5. Do not wear sagging pants that prevent you from running or fighting. The ghetto, sad to say, is a war zone or hostile environment. Do not pretend you are in La La Land. There are mind fields everywhere, so try not to be in a mind altered state. It is best to be cold sober on the street.
6. Respect elders and do not take liberties with women.
7. Help the poor, say a kind word to the broken hearted.
8. At all times, be a soldier in the army of the Lord.
9. Pray going out and coming in. Be thankful you made it back home safely.
10. Make your home the No Stress Zone.
--Marvin X, Prime Minister, First Poet's Church of the Latter Day Egyptian Revisionists 4/17/11
Young brothers at Marvin X's Academy of da Corner, reading the Oakland Post Newspaper
photo by Gene Hazzard
Marvin X and son of Chicago's BPP Chairman, Fred Hampton, murdered in a police shootout. Black Panther Cub will host a reception for Black Liberation/Black Arts Movement Elder Marvin X in Chicago while he attends the University of Chicago celebration of Black Arts Movement Master Sun Ra. Marvin X had a long artistic association with Sun Ra and his Myth-Science Arkestra and will perform with surviving Arkestra members Marshall Allen and Danny Thompson, along with David Boykin and other Chicago musicians and poets.
Black Arts Movement's poets/mythologists/philosophers Marvin X and Sun Ra
Rev. Blandon Reemes, Academy of da Corner students/authors Aries Jordan, Latoya Carter and Master Teacher Marvin X, on a visit to Alameda County Juvenile Hall to give out books from North American African authors, donated by the Post Newsgroup, published by Paul Cobb.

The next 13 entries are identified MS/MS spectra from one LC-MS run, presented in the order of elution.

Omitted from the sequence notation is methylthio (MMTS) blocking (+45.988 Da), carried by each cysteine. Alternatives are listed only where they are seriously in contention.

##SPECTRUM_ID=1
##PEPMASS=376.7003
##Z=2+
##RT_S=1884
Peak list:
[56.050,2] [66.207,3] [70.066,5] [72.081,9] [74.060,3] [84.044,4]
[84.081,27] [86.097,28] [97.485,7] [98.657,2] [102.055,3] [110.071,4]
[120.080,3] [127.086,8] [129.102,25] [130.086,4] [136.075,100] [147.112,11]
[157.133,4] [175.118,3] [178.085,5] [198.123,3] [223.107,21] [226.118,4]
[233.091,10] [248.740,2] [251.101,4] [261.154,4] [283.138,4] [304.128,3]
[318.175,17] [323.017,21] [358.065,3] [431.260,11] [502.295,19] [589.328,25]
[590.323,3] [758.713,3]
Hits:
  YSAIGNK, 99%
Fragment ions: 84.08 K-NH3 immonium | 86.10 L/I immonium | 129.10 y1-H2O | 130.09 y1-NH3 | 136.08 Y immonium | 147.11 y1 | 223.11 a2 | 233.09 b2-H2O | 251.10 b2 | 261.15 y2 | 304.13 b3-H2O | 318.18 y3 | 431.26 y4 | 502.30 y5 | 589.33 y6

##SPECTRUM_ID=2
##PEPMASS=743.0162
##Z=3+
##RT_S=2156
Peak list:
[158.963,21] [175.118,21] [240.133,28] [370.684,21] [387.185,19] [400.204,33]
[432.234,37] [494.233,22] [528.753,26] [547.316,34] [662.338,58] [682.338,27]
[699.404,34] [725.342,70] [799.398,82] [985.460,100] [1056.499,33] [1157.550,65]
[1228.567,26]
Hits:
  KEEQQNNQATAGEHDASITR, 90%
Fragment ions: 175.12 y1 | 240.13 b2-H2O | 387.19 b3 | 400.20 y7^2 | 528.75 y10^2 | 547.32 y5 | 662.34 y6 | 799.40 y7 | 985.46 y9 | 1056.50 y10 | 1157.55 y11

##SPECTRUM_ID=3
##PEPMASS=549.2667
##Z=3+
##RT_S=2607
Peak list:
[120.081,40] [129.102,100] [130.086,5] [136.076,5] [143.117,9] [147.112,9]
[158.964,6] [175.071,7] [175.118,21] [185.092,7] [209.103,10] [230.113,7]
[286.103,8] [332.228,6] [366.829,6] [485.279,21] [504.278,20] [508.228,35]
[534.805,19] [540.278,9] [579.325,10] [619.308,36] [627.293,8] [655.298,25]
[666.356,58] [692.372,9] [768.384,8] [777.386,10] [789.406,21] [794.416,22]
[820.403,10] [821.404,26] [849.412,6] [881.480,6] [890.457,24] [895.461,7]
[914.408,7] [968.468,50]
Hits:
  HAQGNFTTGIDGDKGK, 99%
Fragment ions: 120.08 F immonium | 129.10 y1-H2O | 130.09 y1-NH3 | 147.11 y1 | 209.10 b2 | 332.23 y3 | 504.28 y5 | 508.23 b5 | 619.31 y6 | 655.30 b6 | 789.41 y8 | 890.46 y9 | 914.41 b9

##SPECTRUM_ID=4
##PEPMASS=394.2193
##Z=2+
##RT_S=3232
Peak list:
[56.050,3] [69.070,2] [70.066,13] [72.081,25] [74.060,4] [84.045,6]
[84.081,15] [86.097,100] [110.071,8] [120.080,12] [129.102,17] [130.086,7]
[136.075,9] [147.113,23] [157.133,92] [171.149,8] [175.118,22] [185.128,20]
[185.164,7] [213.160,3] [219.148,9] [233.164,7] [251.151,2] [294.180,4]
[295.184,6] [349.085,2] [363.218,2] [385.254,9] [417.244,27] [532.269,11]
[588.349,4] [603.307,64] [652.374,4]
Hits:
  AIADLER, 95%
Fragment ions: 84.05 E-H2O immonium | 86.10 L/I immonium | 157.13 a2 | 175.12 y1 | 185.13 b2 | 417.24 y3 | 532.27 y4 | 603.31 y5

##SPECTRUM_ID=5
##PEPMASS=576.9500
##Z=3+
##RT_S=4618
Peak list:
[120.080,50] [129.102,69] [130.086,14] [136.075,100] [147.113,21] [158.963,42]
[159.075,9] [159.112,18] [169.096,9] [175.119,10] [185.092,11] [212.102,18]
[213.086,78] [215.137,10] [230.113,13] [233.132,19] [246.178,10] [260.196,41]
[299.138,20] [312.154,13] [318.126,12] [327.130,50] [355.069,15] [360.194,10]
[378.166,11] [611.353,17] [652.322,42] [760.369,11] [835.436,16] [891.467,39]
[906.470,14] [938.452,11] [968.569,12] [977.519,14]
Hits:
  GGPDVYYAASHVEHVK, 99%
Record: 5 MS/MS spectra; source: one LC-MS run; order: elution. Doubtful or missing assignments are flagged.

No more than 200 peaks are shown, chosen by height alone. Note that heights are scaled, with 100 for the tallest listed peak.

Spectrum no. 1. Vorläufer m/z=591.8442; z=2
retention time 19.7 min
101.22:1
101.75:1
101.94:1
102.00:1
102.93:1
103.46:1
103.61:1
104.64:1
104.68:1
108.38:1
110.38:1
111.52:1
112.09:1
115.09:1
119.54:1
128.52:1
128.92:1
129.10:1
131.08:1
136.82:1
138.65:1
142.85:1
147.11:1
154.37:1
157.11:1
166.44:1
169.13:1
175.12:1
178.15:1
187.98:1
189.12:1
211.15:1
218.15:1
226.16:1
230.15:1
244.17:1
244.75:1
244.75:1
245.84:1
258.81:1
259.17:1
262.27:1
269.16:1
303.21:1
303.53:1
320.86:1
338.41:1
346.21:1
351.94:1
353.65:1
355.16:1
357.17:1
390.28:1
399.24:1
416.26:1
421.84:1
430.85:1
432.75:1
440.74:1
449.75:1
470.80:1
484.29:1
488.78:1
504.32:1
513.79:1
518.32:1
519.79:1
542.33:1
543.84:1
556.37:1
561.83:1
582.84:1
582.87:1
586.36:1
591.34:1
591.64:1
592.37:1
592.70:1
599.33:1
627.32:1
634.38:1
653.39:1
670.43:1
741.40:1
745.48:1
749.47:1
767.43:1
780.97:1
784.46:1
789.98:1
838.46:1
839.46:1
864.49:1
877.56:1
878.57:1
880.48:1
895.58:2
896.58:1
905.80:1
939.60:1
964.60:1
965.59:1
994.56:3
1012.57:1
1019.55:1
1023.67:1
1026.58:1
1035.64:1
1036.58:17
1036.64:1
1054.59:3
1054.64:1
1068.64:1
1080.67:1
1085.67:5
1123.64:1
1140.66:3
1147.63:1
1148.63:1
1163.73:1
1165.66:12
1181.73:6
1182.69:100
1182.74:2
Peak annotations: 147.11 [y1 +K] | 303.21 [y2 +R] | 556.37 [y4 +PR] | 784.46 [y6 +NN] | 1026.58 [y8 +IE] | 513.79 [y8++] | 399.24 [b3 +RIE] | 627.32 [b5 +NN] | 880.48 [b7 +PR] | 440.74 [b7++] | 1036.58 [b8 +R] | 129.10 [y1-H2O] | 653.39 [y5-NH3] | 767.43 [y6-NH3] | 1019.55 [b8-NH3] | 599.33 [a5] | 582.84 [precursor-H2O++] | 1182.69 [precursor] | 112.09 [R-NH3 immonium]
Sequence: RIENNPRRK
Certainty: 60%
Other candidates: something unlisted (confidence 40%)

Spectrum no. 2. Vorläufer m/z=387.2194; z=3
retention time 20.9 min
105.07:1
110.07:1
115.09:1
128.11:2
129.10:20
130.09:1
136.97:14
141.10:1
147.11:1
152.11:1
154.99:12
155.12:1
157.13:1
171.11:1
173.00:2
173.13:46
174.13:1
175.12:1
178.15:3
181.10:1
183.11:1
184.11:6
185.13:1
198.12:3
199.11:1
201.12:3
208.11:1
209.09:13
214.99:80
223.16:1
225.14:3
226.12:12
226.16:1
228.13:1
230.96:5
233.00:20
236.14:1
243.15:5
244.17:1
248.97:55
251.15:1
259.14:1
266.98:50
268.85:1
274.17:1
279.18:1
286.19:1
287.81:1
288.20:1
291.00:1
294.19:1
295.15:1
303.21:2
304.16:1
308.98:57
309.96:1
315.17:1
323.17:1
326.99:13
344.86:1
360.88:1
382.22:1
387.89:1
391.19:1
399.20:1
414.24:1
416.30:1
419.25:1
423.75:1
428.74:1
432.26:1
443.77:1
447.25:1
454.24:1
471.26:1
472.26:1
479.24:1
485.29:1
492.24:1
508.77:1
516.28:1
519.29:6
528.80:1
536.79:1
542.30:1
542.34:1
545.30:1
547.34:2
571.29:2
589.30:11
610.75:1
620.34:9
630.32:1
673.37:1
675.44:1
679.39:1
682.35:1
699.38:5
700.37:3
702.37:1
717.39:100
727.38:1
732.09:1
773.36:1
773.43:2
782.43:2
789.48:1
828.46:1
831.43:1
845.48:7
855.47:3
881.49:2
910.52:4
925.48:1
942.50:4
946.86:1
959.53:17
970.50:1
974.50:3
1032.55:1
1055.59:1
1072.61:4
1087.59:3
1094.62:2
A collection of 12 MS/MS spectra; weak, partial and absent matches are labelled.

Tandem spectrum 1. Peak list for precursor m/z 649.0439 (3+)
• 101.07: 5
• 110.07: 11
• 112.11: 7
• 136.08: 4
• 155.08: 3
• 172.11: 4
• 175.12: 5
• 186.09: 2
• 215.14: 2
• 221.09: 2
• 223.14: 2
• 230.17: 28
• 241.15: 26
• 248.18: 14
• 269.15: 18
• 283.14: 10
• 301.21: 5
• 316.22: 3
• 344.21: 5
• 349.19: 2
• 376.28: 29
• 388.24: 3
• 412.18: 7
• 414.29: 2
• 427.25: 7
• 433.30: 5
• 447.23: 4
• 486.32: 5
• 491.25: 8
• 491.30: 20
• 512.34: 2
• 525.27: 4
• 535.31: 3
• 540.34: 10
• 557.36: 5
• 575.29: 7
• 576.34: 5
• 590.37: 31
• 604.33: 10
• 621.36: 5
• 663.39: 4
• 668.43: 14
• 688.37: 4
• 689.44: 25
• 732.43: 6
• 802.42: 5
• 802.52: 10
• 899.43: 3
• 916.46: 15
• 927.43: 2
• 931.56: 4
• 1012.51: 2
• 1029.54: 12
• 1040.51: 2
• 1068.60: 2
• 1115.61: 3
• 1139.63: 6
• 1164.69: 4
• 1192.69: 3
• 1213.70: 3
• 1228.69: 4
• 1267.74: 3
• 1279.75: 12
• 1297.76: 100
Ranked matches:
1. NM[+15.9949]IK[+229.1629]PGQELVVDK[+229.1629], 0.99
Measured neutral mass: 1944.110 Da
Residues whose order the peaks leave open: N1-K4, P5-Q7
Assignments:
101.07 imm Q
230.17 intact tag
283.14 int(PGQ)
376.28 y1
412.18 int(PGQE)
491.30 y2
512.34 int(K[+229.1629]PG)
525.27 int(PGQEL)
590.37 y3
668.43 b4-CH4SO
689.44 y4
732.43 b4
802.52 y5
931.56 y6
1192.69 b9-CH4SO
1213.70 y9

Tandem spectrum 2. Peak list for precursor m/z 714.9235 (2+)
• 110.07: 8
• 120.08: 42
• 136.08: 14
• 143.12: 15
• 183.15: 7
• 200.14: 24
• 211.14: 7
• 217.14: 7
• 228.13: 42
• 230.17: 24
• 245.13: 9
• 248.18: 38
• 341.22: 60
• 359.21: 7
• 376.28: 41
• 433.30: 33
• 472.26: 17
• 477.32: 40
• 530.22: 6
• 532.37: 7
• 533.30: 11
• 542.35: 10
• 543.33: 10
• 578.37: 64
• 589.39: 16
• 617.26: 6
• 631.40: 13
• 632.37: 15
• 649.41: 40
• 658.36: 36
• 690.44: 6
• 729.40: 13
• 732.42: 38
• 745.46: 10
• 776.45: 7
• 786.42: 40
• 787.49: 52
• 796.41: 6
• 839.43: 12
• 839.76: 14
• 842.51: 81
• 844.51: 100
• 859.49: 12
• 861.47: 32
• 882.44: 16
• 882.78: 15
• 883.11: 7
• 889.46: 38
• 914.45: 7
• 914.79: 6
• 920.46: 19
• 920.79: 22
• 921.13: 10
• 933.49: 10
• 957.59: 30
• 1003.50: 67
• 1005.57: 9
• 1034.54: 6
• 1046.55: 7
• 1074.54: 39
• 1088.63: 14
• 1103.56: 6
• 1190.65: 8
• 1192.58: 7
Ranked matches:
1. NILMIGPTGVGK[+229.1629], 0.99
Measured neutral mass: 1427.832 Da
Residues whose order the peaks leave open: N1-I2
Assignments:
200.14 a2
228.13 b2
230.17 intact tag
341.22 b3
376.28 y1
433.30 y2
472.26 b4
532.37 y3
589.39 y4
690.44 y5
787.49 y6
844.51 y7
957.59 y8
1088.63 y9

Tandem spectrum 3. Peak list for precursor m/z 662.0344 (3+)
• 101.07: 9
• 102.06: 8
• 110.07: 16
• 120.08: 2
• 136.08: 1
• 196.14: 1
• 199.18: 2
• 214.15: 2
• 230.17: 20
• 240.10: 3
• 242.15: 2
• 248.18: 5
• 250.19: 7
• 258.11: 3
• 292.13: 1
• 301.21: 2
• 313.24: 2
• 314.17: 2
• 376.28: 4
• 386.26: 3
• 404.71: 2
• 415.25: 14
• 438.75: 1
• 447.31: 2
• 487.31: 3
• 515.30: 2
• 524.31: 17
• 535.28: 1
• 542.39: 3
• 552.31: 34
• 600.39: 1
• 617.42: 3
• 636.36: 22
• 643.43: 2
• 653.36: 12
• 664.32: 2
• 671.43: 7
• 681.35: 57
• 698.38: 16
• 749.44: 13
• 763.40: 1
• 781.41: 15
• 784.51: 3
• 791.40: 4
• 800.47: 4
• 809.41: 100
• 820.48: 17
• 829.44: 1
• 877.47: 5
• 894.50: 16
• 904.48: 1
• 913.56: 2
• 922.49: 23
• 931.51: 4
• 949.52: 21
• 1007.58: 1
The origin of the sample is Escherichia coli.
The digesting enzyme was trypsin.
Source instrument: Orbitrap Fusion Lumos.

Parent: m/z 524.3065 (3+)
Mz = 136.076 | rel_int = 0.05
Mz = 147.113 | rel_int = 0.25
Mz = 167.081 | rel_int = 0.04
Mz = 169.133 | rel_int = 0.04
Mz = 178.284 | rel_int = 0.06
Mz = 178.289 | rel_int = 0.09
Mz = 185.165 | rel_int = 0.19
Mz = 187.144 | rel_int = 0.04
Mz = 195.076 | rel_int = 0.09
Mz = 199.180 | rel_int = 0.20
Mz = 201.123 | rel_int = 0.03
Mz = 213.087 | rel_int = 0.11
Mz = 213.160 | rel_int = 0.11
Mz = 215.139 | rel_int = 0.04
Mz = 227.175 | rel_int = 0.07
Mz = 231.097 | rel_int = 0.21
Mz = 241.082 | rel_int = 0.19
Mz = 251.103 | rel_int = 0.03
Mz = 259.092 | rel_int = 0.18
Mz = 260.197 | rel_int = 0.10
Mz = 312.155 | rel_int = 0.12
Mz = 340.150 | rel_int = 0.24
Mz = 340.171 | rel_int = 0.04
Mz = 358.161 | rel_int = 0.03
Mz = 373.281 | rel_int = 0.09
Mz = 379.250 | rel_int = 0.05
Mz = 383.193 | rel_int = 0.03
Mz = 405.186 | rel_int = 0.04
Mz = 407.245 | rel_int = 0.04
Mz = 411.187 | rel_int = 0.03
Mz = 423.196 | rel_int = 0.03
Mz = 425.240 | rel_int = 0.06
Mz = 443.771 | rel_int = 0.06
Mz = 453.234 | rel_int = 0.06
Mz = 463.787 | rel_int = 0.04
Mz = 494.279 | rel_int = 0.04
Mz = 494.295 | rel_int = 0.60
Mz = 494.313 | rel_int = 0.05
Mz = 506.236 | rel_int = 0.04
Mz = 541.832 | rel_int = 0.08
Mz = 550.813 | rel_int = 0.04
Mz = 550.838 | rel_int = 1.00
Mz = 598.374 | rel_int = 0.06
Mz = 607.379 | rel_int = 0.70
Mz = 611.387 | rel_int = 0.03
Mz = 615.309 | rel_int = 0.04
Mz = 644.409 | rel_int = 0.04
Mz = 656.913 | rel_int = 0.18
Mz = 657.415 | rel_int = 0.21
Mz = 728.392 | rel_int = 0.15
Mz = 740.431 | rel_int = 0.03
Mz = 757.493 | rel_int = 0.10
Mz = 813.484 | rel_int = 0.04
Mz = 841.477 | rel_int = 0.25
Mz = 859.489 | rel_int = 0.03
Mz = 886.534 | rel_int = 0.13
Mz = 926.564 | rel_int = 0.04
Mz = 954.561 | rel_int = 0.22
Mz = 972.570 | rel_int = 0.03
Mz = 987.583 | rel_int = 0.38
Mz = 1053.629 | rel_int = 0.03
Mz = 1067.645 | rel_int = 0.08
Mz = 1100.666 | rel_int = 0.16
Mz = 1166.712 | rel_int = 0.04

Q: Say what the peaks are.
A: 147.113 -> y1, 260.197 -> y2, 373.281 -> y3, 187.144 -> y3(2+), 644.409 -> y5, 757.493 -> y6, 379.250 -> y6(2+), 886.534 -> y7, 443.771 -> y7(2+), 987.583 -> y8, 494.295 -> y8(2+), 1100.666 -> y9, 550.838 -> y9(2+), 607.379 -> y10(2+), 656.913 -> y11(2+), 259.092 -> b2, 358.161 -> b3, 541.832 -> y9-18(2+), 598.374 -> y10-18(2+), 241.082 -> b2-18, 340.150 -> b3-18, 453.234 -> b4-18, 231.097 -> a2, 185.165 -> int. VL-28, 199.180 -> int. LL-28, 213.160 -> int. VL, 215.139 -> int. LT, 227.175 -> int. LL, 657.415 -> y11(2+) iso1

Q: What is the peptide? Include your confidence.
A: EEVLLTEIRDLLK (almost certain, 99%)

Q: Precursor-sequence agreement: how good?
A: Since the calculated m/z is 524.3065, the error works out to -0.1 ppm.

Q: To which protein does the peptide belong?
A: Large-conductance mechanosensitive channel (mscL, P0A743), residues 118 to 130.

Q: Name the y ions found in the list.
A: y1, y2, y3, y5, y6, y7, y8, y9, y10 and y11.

Linda Johnson, dancer, choreographer, dancer Raynetta Rayzetta, Val Serrant, Tumani, drummers
at the 75th birthday celebration of Amiri Baraka at the Lush Live Gallery, San Francisco, produced by Marvin X.
Aries Jordan, one of the students at Academy of Da Corner that Marvin X has mentored. She survived the Wild Crazy Ride of the Marvin X Experience to publish two books and have a male child, Legend Muhammad.
Marvin X and Academy of da Corner students Toya Prosperity and Aries Jordan, reading poetry at the Memorial for Geronimo Ji Jaga Pratt, Los Angeles Black Panther Party Leader, at Oakland's Bobby Hutton Park, aka Defermery Park.
Bay Area Black Authors, Artists, Activists celebrate the life of slain journalist Chauncey Bailey at the Joyce Gordon Gallery, 14th and Franklin, Oakland. photo Gene Hazzard and Adam Turner
Comrade George Jackson, Messiah of the American Prison Movement
Marvin X as bandleader with the Black Arts Movement Poet's Choir and Arkestra
performing at the Malcolm X Jazz/Art Festival, Oakland, May, 2014
Cornel West's first cousin Kwame Satterfield is Marvin X's stepson. Ase!
I am so horrified at the tales people tell me at Academy of da Corner, whether at Oakland's 14th and Broadway, the upscale Lakeshore Academy or in Berkeley at the ASHBY BART STATION. We are at all locations when we feel like it (prerogative of the Senior Citizen).
The unresolved grief and traumatic stress narratives presented to me in the various locations of Academy of da Corner, are overwhelming to say the least. Yes, some of the tales and stores are beyond tragedy, yet Cheikh Anta Diop taught us there is no African tragedy, only tragi-comedy, for the Southern Cradle believes in tragi-comedy. Tragedy is a concept from the Northern Cradle, Europe, thus it has no place in African mythology.
Perhaps, one day I can present testimonies in the first person, especially since I am pushing the suffering oppressed to write their narratives of how I survived, the essential theme in North Amrican literature, beginning with the socalled Slave Narratives, we say the Narratives of North American Africans caught in the American Slave System (Ed Howard term). I tell them to write one page a day. They said, how can I do this? I say turn off the phone, get the lover off your shoulder, put them out the room for an hour or two, do not show them what you are writing, write, write, write. Got blockage? Get some Henny, weed or Blizo! No writer's block up in here!